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Celestial Seasonings 

The human, political message of One Big Lie gets lost amid the divine fun. And we're glad.

Wednesday, Mar 30 2005
Getting "god-fucked" -- as Liz Duffy Adams so eloquently puts it in her dark musical comedy One Big Lie -- is, despite the comedy part, no laughing matter. According to Ovid's Metamorphoses, relationships between mortals and gods always turn out badly, at least for the mortals. Jupiter has his fun with Callisto; she gets transformed into a bear. Apollo pursues Daphne; to evade the god's clutches, she becomes a tree. So when, in One Big Lie, a particularly oversexed god by the name of Pow decides it's been too long since he last "tore off a hunk of mortal hoo-chah," we expect some poor, unsuspecting virgin's life to change forever. The most we can hope is that she gets turned into something a bit further up the food chain than a garden slug.

Until she becomes Pow's sex slave, Juli -- a dreamy young damsel who spends much of the first act skipping around a pastoral utopia, picking flowers, writing poetry, and fantasizing about strapping young deities disguised as stags appearing out of thin air to ravish gals like her -- is just a little bit god-struck. "Everything about the gods is better than how we live," she says rapturously to her sister, the more down-to-earth Ana. "They live on an ethereal plane of moral perfection, which takes material form as an idyllic land that is always peaceful, where the sun is always shining, where there is no cruelty, no suffering, no backbreaking work." Pow soon manages to change all that.

One Big Lie, in Crowded Fire Theater Company's world-premiere production, takes as its starting point humanity's masochistic propensity for self-delusion. Divided into three acts, each representing a different era -- "The Pastoral World" of ancient Greek myth, "The Mechanical World" of 1930s America, and an unspecified, dystopian future called "The Po-Mo Mo-Fo Freakshow World" -- the play explores the myriad ways in which humans suffer at the hands of oppressors, yet don't seem able to survive without believing the lies the despots sell them. Whether decimated by Pow and his ilk, pushed around by whip-cracking factory bosses, or tortured in prison by dictators, Juli (Juliet Tanner), Ana (Alexandra Creighton), and their brother, Arne (Adam Chipkin) -- symbols of the eternally downtrodden masses -- almost seem to thrive on maintaining the status quo. Even when a renegade god, Lu-Lu (Linda Jones), gets expelled from Parnassus/heaven/Paradise (or wherever it is that gods hang out) by her fellow deities for sympathizing with the humans' plight and attempts to incite humankind to revolt against the abusive gods, her speeches fall on deaf ears.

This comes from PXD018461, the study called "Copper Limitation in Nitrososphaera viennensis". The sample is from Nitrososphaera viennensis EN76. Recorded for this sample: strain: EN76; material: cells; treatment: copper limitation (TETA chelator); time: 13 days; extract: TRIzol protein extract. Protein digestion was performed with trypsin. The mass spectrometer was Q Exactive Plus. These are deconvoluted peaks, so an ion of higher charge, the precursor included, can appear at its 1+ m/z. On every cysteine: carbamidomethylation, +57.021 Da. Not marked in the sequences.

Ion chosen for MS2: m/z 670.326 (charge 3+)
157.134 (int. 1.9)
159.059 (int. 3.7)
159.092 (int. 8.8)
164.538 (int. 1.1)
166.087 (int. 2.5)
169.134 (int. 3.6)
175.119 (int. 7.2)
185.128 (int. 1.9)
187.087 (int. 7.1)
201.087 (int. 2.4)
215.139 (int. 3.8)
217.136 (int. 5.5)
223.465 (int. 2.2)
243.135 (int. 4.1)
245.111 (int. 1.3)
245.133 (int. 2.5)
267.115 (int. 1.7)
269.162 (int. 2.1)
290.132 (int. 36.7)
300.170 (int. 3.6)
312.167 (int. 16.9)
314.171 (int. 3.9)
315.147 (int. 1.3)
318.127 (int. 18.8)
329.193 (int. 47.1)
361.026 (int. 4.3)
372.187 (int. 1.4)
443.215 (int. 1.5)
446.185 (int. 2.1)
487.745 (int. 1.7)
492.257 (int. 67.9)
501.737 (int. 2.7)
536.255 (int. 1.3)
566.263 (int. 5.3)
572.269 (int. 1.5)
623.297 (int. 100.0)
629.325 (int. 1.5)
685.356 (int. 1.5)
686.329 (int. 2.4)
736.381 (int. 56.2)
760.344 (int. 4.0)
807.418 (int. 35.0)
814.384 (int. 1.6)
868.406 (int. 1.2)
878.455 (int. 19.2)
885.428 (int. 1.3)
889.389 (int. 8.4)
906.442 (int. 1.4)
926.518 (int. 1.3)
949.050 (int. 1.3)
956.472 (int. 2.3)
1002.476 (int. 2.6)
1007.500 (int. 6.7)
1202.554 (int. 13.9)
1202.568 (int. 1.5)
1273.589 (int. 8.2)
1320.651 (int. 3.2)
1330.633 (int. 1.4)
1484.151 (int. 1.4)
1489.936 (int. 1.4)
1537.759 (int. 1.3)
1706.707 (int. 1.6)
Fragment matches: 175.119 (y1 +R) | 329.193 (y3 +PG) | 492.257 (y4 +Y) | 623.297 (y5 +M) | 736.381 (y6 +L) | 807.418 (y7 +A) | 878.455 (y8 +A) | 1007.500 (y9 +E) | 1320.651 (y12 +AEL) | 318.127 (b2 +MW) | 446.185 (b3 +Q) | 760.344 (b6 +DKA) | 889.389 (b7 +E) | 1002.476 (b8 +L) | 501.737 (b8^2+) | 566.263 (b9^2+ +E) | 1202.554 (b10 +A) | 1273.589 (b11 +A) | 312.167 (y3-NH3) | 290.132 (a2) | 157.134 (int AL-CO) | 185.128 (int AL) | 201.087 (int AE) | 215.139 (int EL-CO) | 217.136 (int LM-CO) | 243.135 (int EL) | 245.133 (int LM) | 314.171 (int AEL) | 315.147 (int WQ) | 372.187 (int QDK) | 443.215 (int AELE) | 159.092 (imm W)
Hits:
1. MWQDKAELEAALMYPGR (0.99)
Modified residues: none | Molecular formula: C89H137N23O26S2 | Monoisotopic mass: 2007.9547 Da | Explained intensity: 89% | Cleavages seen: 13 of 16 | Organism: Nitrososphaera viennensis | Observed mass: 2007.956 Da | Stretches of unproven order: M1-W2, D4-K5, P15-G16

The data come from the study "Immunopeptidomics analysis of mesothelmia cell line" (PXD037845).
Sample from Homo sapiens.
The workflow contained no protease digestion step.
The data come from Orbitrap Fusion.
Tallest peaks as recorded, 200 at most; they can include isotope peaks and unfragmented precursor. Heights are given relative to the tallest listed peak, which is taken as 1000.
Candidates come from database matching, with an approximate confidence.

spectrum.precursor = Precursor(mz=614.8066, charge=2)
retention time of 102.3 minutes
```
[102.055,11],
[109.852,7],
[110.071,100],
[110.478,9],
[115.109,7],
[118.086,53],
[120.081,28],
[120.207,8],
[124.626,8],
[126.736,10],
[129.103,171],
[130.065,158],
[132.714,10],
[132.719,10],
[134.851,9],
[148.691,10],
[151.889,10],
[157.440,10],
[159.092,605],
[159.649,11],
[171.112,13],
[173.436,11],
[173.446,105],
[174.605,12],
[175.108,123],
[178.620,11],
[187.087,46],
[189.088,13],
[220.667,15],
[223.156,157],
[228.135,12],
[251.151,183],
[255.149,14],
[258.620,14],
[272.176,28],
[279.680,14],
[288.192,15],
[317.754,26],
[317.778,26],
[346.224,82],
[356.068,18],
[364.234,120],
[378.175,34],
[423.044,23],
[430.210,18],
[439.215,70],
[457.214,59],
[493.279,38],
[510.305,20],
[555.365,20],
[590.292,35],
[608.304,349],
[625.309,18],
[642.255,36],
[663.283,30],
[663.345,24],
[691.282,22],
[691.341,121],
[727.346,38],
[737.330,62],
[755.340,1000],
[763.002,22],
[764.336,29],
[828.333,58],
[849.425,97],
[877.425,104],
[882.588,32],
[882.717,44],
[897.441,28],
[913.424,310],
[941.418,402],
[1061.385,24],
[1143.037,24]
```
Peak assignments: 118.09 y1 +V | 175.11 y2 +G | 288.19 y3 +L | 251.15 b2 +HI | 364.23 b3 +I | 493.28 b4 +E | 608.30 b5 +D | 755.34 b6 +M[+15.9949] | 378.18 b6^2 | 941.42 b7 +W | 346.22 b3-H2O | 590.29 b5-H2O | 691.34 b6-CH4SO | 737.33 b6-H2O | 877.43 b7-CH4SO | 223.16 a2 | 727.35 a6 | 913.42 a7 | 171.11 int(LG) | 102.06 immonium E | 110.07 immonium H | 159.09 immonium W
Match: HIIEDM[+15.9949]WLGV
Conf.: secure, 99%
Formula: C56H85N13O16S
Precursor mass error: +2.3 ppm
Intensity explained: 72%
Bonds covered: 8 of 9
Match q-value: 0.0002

Artistic expression is often (some would argue always) motivated by a deep desire to bring about change, but political revolution has been a particularly prominent theme on Bay Area stages recently. From Shotgun Players' Les Justes and Guantánamo: Honor Bound to Defend Freedom at Brava to Brian Dennehy's stint in Trumbo and Traveling Jewish Theatre's Blood Relative, theater artists are finding all kinds of ways to comment on their profound dissatisfaction with the world today. Informed by the Gulf War, Sept. 11, and, more generally (as the program notes tell us), the "erosion of American democracy" and "the lies and abuses of power abroad and here in the newly dubbed Homeland," One Big Lie fits this trend. Optimistically fueled by the idea that humans might one day wake up from their delusional slumber, stop believing the lies they create for themselves, and recognize abuses of power for what they are, the production asks us to quit being so fascinated with false gods.